My father has many charming qualities – chief amongst them his uncanny dad-joke humor and his unmatched mental Rolodex of people he’s met – but one of his, ahem, less redeeming quirks is his refusal to eat anything green.*
My dad’s brain equivocates the color green with “healthy,” and since he’d never reach for healthy foods like lettuce or kiwi on his own volition, the prospect of eating green food is simply a non-starter for him. And while there’s no agreed-upon scientific reason to explain such culinary pickiness (scientists are torn between genetics and upbringing – of course), the news isn’t all bad for those who serve picky eaters (or picky consumers in general, for that matter).
So what does that have to do with business?
Think about the choices that you make as a consumer. What makes you reach for the Skippy instead of the Jif? Opt for Caribou over Starbucks?
While my eyes don’t avert every time I see a gorgeous kelly green scarf or a pair of mint leather earrings, my brain does make certain choices – toward and away from – products and services in the marketplace. And I’m willing to bet my favorite pair of leather earrings (it’s these, if you’re curious!) that your brain does this, too.
We all have some picky tendencies, friend, and instead of lamenting them, I’m going to show you one BIG reason why picky eaters – and picky customers – are good for your business.
Picky Customers Make You Work Hard For Their Business (Which You Should Be Doing Anyway)
When I think of picky customers, the image that comes to mind is my Grandpa Bill. From the time that we were young, we grandkids knew that the garage was his church, where he went to think and to reflect and to occupy his mind. When our green Dodge Intrepid made its way to his house, we often found him sweeping out his garage or organizing his tools, all to the soundtrack of “oldies country,” the likes of Johnny Cash, Emmylou Harris, and Charlie Pride.
By putting hours of care and attention to fine-tuning his garage, Grandpa Bill showed us rowdy grandkids how to respect his space, and so that’s what we did. We knew that time spent with him involved quieter, more controlled movements (no twirling or ball-bouncing in his garage), and we were willing to do whatever it took to spend time with him, despite the extra effort required. (Grandpa’s promise to share sticks of gum if we behaved certainly helped!)
In fact, that’s a perfect example of the opportunity and the responsibility that we as business owners possess: in order to serve ALL of our customers well – regardless of their picky quotient – we should be willing to work HARD, despite the extra effort required.
Good news for YOU: the vast majority of your audience won’t even be in the running for PICKIEST. CUSTOMER. EVER. In fact, your audience likely is YOUR audience because they like YOU or some extension of you – your brand, your product or service, your hairstyle or kids’ names or floofy dog (funny, but true!).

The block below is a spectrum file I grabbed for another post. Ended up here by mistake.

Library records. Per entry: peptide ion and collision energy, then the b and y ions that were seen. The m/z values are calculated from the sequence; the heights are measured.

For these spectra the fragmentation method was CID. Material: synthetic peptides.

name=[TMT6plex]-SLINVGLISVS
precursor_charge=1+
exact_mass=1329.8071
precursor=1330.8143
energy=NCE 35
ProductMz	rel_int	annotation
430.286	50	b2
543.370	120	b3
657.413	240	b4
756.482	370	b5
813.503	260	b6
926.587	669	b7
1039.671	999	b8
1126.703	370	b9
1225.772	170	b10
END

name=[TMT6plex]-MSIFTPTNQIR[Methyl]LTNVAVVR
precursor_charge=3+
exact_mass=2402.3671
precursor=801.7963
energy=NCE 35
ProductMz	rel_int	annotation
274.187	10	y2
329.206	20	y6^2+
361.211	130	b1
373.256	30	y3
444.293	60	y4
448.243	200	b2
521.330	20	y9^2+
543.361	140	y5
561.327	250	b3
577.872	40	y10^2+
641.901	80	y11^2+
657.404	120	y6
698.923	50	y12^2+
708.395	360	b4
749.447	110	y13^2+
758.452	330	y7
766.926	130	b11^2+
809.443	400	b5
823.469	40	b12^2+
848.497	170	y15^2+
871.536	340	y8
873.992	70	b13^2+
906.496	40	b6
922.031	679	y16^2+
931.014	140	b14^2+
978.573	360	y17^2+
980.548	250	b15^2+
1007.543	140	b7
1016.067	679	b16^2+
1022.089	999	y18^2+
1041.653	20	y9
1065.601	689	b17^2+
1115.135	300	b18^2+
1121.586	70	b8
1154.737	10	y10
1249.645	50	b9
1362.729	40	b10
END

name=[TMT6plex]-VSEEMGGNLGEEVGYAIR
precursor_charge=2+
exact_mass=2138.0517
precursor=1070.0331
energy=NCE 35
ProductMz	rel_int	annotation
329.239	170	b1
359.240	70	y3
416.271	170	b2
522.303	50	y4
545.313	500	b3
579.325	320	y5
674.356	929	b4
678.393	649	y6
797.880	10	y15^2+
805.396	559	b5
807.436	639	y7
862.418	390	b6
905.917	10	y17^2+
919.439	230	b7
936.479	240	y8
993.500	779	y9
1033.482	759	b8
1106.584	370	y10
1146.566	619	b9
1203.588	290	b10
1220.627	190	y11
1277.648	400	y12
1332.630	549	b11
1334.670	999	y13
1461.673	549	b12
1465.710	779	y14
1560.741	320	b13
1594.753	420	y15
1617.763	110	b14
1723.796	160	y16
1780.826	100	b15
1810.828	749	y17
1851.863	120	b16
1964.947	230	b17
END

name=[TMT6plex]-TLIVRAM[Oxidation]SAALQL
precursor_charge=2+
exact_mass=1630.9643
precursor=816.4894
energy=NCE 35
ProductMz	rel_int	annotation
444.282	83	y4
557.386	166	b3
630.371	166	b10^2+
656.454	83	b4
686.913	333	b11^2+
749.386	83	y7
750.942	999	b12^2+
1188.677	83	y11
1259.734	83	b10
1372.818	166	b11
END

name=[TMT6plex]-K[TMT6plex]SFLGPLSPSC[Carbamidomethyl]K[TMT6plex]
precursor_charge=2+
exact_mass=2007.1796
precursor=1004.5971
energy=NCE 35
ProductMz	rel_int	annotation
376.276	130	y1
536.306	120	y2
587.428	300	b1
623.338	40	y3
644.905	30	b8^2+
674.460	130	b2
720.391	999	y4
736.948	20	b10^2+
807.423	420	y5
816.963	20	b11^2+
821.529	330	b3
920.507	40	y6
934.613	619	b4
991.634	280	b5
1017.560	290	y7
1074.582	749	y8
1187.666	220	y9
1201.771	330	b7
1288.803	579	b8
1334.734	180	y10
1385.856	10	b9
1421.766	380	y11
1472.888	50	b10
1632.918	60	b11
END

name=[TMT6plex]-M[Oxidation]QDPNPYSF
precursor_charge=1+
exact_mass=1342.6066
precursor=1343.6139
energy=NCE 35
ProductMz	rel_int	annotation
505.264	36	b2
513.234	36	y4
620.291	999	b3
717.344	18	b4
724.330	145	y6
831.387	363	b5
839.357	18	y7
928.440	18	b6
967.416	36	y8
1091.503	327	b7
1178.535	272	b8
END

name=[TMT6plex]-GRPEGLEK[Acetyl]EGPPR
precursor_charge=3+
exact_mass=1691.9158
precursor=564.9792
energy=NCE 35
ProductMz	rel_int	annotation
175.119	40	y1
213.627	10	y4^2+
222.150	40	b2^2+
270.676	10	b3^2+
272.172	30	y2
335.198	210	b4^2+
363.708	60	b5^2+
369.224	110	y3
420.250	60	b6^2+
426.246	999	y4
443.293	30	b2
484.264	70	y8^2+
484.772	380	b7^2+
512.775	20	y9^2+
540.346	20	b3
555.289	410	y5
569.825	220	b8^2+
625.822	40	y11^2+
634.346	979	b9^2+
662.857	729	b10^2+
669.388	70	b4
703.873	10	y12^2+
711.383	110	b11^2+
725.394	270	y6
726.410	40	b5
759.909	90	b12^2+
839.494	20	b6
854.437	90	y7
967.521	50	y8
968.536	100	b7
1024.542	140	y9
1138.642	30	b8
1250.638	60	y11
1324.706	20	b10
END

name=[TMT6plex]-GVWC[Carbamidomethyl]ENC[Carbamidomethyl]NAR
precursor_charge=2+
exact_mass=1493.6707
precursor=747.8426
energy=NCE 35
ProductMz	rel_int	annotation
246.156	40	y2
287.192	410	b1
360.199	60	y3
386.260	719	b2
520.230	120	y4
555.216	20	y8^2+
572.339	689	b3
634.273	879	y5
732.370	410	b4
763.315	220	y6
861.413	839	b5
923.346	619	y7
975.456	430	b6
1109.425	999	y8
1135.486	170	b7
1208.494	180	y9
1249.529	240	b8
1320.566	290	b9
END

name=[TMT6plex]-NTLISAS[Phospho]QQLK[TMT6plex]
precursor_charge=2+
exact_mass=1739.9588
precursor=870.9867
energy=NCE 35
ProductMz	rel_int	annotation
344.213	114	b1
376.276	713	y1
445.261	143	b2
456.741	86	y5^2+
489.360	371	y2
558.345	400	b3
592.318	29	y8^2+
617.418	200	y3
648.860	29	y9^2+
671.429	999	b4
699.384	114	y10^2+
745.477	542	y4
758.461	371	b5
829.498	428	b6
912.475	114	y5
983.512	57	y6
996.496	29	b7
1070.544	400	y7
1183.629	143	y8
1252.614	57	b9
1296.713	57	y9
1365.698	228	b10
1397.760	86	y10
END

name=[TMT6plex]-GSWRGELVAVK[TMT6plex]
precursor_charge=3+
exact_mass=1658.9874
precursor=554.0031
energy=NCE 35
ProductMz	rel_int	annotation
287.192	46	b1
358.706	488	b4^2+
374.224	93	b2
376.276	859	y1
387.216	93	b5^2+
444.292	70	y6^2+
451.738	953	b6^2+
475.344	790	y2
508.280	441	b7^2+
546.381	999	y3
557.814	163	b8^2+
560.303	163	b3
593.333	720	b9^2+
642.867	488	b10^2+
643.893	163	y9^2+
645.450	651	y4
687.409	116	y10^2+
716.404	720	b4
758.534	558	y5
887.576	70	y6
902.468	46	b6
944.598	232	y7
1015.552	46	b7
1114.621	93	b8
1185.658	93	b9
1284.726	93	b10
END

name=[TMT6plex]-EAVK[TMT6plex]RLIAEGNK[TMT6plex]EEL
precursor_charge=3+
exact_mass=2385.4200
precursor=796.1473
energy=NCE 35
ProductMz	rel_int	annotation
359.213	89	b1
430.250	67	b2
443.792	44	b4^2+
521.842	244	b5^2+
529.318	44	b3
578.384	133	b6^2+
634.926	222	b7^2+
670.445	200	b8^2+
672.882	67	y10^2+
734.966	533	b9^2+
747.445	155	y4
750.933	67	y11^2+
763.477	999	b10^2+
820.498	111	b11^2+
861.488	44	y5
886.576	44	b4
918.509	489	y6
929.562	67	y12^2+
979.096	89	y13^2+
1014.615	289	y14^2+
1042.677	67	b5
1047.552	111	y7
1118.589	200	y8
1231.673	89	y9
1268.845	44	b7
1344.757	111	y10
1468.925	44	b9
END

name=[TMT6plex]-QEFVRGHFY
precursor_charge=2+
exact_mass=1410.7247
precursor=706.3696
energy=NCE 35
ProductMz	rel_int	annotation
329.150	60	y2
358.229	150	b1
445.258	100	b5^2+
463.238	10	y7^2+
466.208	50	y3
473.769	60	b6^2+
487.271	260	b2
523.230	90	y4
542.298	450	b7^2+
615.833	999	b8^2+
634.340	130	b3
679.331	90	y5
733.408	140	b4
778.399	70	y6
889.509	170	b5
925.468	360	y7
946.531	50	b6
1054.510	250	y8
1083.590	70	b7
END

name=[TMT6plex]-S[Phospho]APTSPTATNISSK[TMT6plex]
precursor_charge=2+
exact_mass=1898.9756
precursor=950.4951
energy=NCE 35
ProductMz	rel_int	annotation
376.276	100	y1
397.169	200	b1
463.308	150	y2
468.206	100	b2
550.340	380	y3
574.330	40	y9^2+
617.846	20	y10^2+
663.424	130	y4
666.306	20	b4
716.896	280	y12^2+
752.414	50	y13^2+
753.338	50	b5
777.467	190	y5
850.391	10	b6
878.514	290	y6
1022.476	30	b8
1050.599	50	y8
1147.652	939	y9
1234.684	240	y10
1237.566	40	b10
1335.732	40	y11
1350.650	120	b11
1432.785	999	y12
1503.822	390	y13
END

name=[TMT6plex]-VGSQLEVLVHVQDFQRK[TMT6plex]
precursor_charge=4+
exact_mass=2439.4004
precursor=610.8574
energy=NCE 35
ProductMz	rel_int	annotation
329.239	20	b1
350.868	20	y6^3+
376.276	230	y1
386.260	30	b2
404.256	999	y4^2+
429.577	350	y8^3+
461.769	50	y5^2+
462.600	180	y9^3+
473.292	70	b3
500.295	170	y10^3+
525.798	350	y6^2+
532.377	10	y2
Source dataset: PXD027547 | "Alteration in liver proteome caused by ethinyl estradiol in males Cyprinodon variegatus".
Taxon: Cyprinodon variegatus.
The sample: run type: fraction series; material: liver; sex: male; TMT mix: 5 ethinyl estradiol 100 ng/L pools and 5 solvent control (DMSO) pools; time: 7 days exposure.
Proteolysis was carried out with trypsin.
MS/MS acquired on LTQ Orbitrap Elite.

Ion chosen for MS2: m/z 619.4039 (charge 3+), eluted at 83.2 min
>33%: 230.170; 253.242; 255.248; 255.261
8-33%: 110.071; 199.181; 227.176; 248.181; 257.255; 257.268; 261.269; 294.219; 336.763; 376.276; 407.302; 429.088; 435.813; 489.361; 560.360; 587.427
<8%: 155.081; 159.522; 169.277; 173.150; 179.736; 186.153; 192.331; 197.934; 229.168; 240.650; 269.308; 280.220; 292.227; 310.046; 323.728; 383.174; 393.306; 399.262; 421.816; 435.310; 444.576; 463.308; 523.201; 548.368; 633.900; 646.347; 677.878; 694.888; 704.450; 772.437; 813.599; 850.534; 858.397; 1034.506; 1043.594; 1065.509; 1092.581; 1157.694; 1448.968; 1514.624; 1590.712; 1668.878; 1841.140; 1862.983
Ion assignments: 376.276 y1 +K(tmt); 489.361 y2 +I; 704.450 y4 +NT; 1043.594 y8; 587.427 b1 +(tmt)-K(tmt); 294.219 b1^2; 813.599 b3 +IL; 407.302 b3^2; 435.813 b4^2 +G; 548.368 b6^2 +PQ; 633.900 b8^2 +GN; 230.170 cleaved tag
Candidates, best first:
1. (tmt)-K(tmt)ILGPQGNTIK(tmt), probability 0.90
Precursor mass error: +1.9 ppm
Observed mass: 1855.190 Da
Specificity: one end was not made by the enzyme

So what I’m saying is this: you may have to work hard to get the picky customer in your metaphorical door, but you’re doing the work anyway for the rest of your audience. Keep going.
Picky Consumers Are Brand Loyal
Imagine that you’ve won a ridiculously cool product through one of those far-fetched, they’ll-never-pick-me giveaways on Instagram. And the product you won is THE. BEST. THING. EVER.
(I, for one, haven’t won a contest like this yet, but I am crossing all of my fingers that the Arhaus couch I registered to win from @ChrisLovesJulia on Instagram somehow makes its way to my living room!)
This BEST. THING. EVER. has made you a forever and fervent convert – never will you go back to your old THING. No, you’ve moved on to this new THING, and it’s all you’ll buy for the rest of time.
That’s EXACTLY what it’s like for picky customers. Once the ideal (and yes, picky) client finds and interacts with YOUR business – the business that’s been painstakingly created JUST FOR THEM, to solve their unique problems and challenges – they’re yours for the long haul.
This idea is echoed by scientific researchers who study picky eaters. According to Marcia Pelchat, Ph.D., a researcher at the Monell Chemical Senses Center in Philadelphia who specializes in food preferences in humans, says that for the pickiest among us, the unexpected is an unwise risk, so folks tend to stick with what they know.
MORE good news: once you’ve worked your magic to introduce a customer to your brand, your product or service, and who YOU are – the personal and unique aspect of your business that intrigues, entertains, and educates a customer again and again – even the pickiest consumer can become one of YOUR most loyal clients.
There you have it: two BIG reasons that your pickiest customers make YOUR business better. They make you work hard to earn their business (which you should be doing anyway!), but they reward you in the end with strong brand loyalty.
Now, tell me…what’s one thing YOU have learned from your pickiest customer? Share with me in the comments!
* My Dad’s notable exceptions to the green food rule: green beans, which are about as “meat and potatoes” as life can be, and his daily Mountain Dew (eww).